Fellow writers will understand Autumn’s quest, but others may not find her tale as compelling.


Autumn is a writer, and although she’s just 12, she is fully ready to be published—or so she thinks.

She’s midway through writing her first fantasy novel, but it’s her realistic writing that finally gets her the attention she craves. Life is made complicated by her disintegrating relationship with her previously loving older brother, Hunter. Since starting 10th grade, he’s become downright mean, even reading aloud to members of his rock band the love poem Autumn composed to her serious crush, enigmatic Cameron—in front of Cameron’s older brother. Autumn seeks revenge, first composing a scathing and untrue review of his band’s performance but then submitting to an essay contest a description of what Hunter used to mean to her contrasted against his recent behavior. Although many of the embarrassing situations she endures will be uncomfortably familiar to readers—especially her uncertain encounters with her crush—Autumn only achieves real likability near the end of this tame outing. Her narrative voice is fully believable but lacks the amiability that would elevate her to admirable or charming. Her parents’ earnest attempts to fix Hunter’s problems add a subplot of mild frustration. In the absence of racial or ethnic markers, readers are likely to see Autumn and her family as white.

Fellow writers will understand Autumn’s quest, but others may not find her tale as compelling. (Fiction. 10-12)

Pub Date: Sept. 27, 2016

ISBN: 978-0-374-30164-4

Page Count: 256

Publisher: Margaret Ferguson/Farrar, Straus & Giroux

Review Posted Online: June 22, 2016

Kirkus Reviews Issue: July 1, 2016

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The Baudelaire children—Violet, 14, Klaus, 12, and baby Sunny—are exceedingly ill-fated; Snicket extracts both humor and horror from their situation, as he gleefully puts them through one terrible ordeal after another. After receiving the news that their parents died in a fire, the three hapless orphans are delivered into the care of Count Olaf, who “is either a third cousin four times removed, or a fourth cousin three times removed.” The villainous Count Olaf is morally depraved and generally mean, and only takes in the downtrodden yet valiant children so that he can figure out a way to separate them from their considerable inheritance. The youngsters are able to escape his clutches at the end, but since this is the first installment in A Series of Unfortunate Events, there will be more ghastly doings. Written with old-fashioned flair, this fast-paced book is not for the squeamish: the Baudelaire children are truly sympathetic characters who encounter a multitude of distressing situations. Those who enjoy a little poison in their porridge will find it wicked good fun. (b&w illustrations, not seen) (Fiction. 10-12)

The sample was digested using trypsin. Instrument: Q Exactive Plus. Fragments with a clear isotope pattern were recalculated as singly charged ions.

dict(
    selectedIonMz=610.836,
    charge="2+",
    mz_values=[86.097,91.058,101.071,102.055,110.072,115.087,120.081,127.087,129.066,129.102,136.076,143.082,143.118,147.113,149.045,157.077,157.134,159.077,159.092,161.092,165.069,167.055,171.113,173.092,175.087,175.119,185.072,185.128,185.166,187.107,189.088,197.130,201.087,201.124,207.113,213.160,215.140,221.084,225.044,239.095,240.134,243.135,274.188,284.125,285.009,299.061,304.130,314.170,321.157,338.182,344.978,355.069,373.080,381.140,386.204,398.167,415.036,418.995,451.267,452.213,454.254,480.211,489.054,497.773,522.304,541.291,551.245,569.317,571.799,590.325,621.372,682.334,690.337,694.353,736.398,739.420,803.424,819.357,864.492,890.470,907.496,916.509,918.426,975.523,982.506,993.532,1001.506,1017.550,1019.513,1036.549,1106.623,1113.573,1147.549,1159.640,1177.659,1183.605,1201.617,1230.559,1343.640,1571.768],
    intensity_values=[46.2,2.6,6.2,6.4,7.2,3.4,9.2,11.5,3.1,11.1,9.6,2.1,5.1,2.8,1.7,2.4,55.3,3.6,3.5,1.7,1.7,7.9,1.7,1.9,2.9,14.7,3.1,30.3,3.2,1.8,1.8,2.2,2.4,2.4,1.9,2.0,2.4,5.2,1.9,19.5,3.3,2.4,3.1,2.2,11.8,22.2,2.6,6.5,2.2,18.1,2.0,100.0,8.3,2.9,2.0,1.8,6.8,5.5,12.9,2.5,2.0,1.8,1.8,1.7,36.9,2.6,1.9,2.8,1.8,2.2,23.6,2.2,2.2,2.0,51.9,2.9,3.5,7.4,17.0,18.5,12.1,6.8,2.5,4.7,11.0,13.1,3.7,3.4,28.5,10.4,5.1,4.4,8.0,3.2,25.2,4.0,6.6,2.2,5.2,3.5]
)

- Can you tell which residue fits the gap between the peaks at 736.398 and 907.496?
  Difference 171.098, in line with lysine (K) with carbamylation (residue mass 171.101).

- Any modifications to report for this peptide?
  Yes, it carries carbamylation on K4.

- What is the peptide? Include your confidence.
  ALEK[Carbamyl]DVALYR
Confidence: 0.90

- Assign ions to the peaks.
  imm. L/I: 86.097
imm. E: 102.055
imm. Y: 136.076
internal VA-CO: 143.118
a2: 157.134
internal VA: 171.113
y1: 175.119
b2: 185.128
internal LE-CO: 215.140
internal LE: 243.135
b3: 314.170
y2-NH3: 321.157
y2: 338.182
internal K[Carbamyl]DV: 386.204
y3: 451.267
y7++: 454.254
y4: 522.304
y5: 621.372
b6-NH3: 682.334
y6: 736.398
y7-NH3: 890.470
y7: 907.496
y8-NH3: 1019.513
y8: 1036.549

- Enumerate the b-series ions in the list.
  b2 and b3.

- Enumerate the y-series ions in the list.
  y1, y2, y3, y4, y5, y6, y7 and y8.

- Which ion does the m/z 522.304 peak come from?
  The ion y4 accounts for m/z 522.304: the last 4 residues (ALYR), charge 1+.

Pub Date: Sept. 30, 1999

ISBN: 0-06-440766-7

Page Count: 162

Publisher: HarperCollins

Review Posted Online: May 20, 2010

Kirkus Reviews Issue: July 15, 1999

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A beautifully rendered setting enfolds a disappointing plot.


In sixth grade, Izzy Mancini’s cozy, loving world falls apart.

She and her family have moved out of the cottage she grew up in. Her mother has spent the summer on Block Island instead of at home with Izzy. Her father has recently returned from military service in Afghanistan partially paralyzed and traumatized. The only people she can count on are Zelda and Piper, her best friends since kindergarten—that is, until the Haidary family moves into the upstairs apartment. At first, Izzy resents the new guests from Afghanistan even though she knows she should be grateful that Dr. Haidary saved her father’s life. But despite her initial resistance (which manifests at times as racism), as Izzy gets to know Sitara, the Haidarys’ daughter, she starts to question whether Zelda and Piper really are her friends for forever—and whether she has the courage to stand up for Sitara against the people she loves. Ferruolo weaves a rich setting, fully immersing readers in the largely white, coastal town of Seabury, Rhode Island. Disappointingly, the story resolves when Izzy convinces her classmates to accept Sitara by revealing the Haidarys’ past as American allies, a position that put them in so much danger that they had to leave home. The idea that Sitara should be embraced only because her family supported America, rather than simply because she is a human being, significantly undermines the purported message of tolerance for all.

A beautifully rendered setting enfolds a disappointing plot. (Fiction. 10-12)

Pub Date: Feb. 4, 2020

ISBN: 978-0-374-30909-1

Page Count: 320

Publisher: Farrar, Straus and Giroux

Review Posted Online: Nov. 24, 2019

Kirkus Reviews Issue: Dec. 15, 2019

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